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  • noun

Synonyms for priggishness

exaggerated and arrogant properness

References in periodicals archive ?
Watching this display of social punishment summons up De'ath's own experiences as the "prime target" of school bullies because of "[his] timidity, fragility of build and quite unintentional priggishness of manner" (Adair, 73).
Here is a typical specimen, drawn from a review of Americans by Stuart Sherman: "And when one remembers The Marble Faun, all the parochial priggishness and poor-bloodedness of Hawthorne in Italy, one of the most bloodless books ever written, one feels like giving Nathaniel a kick in the seat of his poor little pants and landing him back in New England again.
There's already a priggishness alive in this state, people greedy to get all the plastic buildings up here just as fast as they can.
In Trilling's opinion, Hemingway had paid unfortunate attention to these kinds of demands, and the resulting literary product was disastrous: "One looks at To Have and Have Not and The Fifth Column, one looks at their brag, and their disconcerting forcing of the emotions, at their downright priggishness, and then one looks at the criticism which, as I conceive it, made these failures possible by demanding them and which now accepts them so gladly, and one is tempted to reverse the whole liberal-radical assumption about literature" (64).
But while some mid-Victorians considered the genre an arena for the exercise of censorship and revision, many saw it as a defense against excessive delicacy and priggishness.
As is his habit, Black attacked press coverage of his trial -- especially the British media, which he said included a "false bourgeois piety and priggishness that assumes whatever an American prosecutor says is true.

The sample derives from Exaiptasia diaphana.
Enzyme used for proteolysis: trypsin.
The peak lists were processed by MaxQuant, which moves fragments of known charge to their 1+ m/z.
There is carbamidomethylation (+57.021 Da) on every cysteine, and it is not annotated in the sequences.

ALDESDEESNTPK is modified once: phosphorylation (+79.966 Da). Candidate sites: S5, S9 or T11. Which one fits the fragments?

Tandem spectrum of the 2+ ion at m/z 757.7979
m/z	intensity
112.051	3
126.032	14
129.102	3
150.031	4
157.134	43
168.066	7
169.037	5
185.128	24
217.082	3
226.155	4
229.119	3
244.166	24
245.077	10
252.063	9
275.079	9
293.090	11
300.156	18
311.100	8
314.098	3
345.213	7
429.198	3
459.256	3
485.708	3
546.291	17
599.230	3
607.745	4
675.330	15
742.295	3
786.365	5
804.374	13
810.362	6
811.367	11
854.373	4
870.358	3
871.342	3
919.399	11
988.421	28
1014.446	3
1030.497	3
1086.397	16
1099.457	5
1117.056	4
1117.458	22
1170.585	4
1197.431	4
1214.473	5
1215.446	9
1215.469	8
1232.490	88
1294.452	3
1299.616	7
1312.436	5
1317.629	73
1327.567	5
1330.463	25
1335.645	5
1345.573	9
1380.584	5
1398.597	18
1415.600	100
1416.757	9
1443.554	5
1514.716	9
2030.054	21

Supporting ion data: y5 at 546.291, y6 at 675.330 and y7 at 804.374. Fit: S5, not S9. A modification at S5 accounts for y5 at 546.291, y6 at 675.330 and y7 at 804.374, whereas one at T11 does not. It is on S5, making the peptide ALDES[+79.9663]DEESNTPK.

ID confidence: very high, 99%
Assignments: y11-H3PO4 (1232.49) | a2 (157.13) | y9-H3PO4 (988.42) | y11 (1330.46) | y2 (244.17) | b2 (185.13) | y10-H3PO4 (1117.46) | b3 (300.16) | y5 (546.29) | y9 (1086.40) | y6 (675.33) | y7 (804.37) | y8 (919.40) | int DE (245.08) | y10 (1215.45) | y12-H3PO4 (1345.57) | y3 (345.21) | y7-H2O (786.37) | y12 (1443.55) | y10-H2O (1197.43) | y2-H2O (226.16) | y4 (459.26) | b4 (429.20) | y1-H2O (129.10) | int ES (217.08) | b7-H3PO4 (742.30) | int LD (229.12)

Similarly, he confesses in Down There on a Visit that once he had had his fun exploring the dens of iniquity of Berlin, he became judgmental of others' prurience, thereby adding hypocrisy to his priggishness.
If now, instead of the limited ends understood by Aristotle as properly human, we have become intoxicated with the dizzying idea that we are to enjoy union with the Infinite, will this not lead us into a yet more odious sort of moral priggishness than even Aristotle, according to some, was able to produce?
Her first act, high-necked, virginal white blouse neatly emphasizes her priggishness.
63) For loyalty, the two extremes are excessive devotion and priggishness.
A thin-blooded priggishness, the spiritual vestige of the dying Puritanism that Oliver represents, is the best he can muster in resistance to the dominant new American energy; that is not good enough for the purpose, and creates difficulties all its own.
Powers goes over a lot we already knew--the luckless father, the feckless brother, the steamboat, and his infamous "skedaddle" from the Civil War; the discovery in the Wild West of gold, silver, newspapers, frogs, vitriol, tall tales, and the demotic idiom; the shipping out to Honolulu and the Holy Land; the genteel marriage, Hartford mansion, and lecture-circuit hustle; losing a cherished wife and three children to spinal meningitis, diphtheria, and epilepsy; going broke and hating God--but Powers also has a thesis to push about the triumph of Western ruggedness over Eastern priggishness in American culture.
Just as he pairs Schlegelian idealism and Wilcox pragmatism, Forster sets what he sees as the natural, intuitive, and spontaneous qualities of the Italian sensibility against English self-satisfaction, artificiality, and priggishness.
They have all the puritan priggishness of adolescent fervor.
But then a minor concussion turns Sylvia into a sex maniac, and Ullman's made-for-scrunching face beautifully and hilariously expresses the woman's subsequent mood swings between addled ardor and sourpuss priggishness.